Have you ever turned your alarm off, eaten something naughty, laughed, talked or spoken in your sleep and not remembered any of it?
Well, there's actually a scientific explanation for these mysterious midnight escapades and it all has to do with how we turn our actions into memories.
Drew Dawson is the director of the Appleton Institute and Associate Vice Chancellor (South Australia) at CQ University. He explained that not having time to process our sleepy actions into memories is the reason why we can't remember doing some things while we sleep.
"So what happens is, you can be awake, and you can respond to stuff, but you are not awake enough to be encoding it into memory," Dawson told HuffPost Australia.
"If people do wake up quite quickly, and their brain is still catching up, there are lots of reports of people not being aware. The thing is, they are awake enough to function but they are not putting stuff into memory yet."
If your body hasn't had the time to wake up you feel terrible. Your eyes feel ... gritty, you're grumpy, you don't want to talk to anybody.
Waking up is one thing, but the way we wake is quite a lengthy process and can be different from person to person.
"Everybody assumes that there is a relatively instant transition [from sleep to wakefulness], like you open your eyes, you wake up, you're awake," Dawson said.
But it's far more complex than that.
"For many people, on most occasions, particularly if you are sleeping at night and getting up during the day after having enough [sleep], the sleep-to-wake transition is quite rapid and biologically appropriate. But if you are sleep deprived, if you wake up in the middle of the night, your brain can take a lot longer to become awake."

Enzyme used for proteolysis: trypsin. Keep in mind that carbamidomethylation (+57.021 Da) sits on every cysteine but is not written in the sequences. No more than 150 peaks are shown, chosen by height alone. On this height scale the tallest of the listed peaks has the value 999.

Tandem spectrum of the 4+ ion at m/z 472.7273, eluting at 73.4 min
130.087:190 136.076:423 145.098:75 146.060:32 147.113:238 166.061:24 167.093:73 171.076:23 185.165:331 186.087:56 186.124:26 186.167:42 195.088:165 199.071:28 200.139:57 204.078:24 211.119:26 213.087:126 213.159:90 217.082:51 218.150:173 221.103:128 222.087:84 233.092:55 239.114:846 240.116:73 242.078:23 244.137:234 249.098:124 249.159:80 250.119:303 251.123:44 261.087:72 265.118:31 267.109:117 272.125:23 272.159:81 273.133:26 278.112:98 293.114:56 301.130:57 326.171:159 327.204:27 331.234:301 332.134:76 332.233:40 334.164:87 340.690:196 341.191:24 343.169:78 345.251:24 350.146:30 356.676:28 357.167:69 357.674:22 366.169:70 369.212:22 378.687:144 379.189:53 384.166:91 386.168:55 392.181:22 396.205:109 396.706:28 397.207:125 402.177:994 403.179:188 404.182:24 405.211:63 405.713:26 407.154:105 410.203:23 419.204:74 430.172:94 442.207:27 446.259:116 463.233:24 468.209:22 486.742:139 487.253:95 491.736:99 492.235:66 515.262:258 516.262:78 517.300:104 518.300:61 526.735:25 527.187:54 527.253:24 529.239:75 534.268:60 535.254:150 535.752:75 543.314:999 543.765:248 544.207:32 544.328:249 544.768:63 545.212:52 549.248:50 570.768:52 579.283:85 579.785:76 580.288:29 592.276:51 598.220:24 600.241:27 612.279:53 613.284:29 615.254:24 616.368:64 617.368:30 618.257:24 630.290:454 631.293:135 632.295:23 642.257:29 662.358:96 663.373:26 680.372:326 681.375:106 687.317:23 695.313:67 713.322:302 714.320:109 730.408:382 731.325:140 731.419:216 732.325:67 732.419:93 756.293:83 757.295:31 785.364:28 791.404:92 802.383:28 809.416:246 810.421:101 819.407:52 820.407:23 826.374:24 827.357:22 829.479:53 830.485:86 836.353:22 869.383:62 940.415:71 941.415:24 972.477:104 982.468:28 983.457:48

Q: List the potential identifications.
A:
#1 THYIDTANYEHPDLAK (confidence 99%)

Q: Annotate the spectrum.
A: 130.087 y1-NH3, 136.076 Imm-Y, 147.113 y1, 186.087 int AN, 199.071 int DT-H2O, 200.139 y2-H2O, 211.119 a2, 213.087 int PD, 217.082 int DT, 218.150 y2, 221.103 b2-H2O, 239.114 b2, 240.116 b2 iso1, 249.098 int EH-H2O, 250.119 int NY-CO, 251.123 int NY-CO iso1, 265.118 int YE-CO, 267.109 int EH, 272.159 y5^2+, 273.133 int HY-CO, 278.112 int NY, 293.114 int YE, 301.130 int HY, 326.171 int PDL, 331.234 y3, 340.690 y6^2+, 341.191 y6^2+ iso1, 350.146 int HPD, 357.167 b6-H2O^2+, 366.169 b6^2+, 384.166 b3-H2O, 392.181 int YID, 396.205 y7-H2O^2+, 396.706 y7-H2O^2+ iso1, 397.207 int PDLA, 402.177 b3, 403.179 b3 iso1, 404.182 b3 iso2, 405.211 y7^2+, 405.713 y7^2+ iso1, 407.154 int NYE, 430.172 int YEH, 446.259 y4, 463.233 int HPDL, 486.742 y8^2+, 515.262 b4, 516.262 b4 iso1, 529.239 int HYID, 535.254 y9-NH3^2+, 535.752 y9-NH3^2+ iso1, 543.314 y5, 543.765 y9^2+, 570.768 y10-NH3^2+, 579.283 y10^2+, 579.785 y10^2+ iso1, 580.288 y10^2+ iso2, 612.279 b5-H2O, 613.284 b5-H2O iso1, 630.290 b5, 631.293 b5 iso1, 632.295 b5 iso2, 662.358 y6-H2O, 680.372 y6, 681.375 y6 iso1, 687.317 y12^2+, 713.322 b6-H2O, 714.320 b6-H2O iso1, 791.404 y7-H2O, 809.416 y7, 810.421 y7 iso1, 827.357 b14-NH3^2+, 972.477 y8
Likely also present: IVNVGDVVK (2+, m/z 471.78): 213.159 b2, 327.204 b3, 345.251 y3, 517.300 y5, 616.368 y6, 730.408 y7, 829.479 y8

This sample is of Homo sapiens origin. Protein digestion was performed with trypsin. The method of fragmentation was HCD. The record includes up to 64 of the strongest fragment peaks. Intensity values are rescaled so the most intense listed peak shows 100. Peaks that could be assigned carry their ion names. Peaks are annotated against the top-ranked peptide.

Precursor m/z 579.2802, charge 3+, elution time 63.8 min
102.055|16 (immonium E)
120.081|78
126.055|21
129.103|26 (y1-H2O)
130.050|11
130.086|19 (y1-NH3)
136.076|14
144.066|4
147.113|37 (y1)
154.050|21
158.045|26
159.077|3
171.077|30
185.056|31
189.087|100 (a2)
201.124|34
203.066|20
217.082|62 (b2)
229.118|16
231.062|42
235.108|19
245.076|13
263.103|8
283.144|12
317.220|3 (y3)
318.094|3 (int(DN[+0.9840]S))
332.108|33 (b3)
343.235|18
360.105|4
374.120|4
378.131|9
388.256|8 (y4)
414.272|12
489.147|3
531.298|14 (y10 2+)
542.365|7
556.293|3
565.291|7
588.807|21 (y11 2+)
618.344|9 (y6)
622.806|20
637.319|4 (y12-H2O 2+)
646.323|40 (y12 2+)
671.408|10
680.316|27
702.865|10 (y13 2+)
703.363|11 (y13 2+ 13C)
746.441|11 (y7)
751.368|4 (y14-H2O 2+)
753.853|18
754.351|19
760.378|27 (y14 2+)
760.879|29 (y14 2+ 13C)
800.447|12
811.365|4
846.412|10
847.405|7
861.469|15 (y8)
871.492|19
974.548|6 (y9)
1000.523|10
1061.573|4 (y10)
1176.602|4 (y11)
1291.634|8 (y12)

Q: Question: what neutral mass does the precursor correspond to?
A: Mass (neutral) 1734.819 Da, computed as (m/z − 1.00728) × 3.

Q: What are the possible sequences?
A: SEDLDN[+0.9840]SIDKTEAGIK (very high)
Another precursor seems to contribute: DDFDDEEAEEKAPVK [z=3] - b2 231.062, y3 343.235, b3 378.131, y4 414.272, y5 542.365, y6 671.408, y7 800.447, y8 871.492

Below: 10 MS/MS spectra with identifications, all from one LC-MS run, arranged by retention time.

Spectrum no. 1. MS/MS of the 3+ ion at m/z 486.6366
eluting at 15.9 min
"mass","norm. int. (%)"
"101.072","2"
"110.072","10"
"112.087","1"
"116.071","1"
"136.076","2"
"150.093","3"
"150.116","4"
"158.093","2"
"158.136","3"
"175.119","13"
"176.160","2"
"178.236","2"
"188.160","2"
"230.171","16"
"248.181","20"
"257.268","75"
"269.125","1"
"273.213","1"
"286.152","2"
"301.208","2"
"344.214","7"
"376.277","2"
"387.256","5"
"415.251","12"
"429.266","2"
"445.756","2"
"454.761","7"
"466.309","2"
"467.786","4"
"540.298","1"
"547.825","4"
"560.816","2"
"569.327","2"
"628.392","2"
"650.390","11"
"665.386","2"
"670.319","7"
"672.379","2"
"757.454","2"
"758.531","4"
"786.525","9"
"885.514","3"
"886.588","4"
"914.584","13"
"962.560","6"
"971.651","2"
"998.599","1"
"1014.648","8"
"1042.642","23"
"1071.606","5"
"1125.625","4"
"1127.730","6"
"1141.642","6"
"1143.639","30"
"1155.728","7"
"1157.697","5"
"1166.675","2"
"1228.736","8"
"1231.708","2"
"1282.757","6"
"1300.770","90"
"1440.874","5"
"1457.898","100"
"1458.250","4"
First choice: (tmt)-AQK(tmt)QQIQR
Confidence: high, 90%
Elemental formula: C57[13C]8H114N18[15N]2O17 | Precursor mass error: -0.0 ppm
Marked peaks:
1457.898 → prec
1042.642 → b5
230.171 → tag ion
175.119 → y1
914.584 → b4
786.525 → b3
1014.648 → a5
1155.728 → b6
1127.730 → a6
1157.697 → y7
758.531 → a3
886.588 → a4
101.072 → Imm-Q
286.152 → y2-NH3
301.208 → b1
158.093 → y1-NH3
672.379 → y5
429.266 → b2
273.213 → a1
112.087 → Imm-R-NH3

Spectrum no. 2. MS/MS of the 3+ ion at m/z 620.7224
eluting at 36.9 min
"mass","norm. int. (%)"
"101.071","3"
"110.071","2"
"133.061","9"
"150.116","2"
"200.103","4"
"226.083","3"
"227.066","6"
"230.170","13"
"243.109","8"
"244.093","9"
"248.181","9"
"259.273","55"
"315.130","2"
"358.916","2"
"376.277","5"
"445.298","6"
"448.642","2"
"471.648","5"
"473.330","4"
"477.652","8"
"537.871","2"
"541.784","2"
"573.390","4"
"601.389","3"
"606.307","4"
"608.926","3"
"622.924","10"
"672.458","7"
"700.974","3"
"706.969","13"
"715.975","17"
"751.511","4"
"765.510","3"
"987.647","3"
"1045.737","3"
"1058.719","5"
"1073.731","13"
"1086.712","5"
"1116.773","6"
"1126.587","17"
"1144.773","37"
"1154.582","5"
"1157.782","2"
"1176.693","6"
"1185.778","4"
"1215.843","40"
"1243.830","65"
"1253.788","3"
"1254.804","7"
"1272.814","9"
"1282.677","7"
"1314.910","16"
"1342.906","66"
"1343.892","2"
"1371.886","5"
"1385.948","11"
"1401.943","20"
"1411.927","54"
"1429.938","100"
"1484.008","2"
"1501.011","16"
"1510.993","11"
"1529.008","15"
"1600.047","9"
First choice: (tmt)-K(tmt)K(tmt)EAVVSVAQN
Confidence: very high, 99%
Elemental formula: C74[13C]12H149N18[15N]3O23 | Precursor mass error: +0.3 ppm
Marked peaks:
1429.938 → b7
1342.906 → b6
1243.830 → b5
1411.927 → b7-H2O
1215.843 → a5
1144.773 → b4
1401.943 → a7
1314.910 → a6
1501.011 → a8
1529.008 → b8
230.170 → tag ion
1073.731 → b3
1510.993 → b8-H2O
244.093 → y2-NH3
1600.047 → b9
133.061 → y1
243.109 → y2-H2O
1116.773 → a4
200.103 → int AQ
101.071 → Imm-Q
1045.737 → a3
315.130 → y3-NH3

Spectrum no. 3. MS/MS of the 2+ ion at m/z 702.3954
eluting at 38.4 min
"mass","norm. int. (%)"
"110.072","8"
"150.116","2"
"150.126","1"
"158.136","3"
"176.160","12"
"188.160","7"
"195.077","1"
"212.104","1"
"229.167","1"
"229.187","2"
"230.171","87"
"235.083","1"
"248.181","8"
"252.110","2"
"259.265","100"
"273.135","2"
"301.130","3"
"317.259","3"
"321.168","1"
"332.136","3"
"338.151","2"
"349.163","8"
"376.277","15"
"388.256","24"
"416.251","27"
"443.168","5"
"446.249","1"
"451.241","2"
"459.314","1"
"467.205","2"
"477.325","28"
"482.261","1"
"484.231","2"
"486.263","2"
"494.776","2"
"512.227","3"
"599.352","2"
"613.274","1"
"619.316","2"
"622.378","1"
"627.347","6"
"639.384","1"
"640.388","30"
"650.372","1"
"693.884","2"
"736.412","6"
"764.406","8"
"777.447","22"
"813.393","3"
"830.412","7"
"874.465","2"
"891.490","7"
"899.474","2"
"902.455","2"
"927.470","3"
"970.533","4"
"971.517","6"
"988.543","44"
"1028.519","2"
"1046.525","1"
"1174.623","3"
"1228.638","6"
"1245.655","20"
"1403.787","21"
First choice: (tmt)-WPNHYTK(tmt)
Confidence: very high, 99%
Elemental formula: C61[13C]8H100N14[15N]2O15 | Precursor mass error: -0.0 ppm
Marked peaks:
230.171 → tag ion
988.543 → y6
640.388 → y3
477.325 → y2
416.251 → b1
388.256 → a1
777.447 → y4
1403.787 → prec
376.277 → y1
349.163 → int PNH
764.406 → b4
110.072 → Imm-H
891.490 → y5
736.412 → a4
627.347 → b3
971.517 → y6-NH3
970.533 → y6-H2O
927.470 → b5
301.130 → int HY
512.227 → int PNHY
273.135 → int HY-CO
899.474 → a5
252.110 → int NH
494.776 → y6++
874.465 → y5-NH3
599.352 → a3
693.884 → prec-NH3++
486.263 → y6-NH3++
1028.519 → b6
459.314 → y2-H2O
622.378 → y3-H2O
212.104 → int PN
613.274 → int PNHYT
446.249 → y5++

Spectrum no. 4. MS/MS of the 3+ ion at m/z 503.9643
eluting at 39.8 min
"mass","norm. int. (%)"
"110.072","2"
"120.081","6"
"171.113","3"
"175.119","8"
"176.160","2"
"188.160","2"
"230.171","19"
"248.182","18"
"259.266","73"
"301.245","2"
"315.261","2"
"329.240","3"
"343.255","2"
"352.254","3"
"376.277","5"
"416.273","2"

'Sleep dunkenness' occurs in the cases where your body hasn't had the time to wake up properly. This usually happens when the time spent asleep is shorter than what it should be.
"Let's say you wake up at four o'clock in the morning after only having three hours sleep," Dawson said.
"If your body hasn't had the time to wake up you feel terrible. Your eyes feel ... gritty, you're grumpy, you don't want to talk to anybody. Now, the process of waking up under those circumstances can take as long as 20 or 30 minutes."
"On the other hand, if it's eight o'clock in the morning and you went to bed at nine o'clock the night before, you had a great sleep and you woke spontaneously, without an alarm clock, then you'd go off, bright-eyed and bushy-tailed -- you can wake up in a matter of minutes," Dawson told HuffPost Australia.
What's interesting is that we base our perception of how good a previous night's sleep was, not on the time that we spent asleep, but the amount of time we stayed awake for.
"If we put people to bed at nine o'clock and make them stay in bed for nine o'clock in the morning, for 12 hours... they say 'I had a bad sleep, I was awake for five hours', but they got seven hours of sleep," Dawson explained.
"But if we put them to bed at 11 o'clock at night and get them up at seven o'clock they'll say, 'I had a really good night's sleep, I was only awake an hour', but they still had exactly the same amount of sleep."
So essentially, by reducing someone's wakeful hours, their perception of their sleep improves and this is exactly how sleeping pills work.
"For example, if we are talking about people with insomnia and we give them sleeping tablets. On average, sleeping tablets increase the amount of sleep people get by about 20 mins, so it's not much, but one of the effects of sleeping tablets is you forget waking up. So people don't recall waking up and so they go, 'oh well, I slept well,'" Dawson said.
Essentially, the less of those bizarre night time food binges and sleep walks you remember the better, because you'll actually believe you have had a better rest. So maybe in this case, not remembering could actually be a good thing.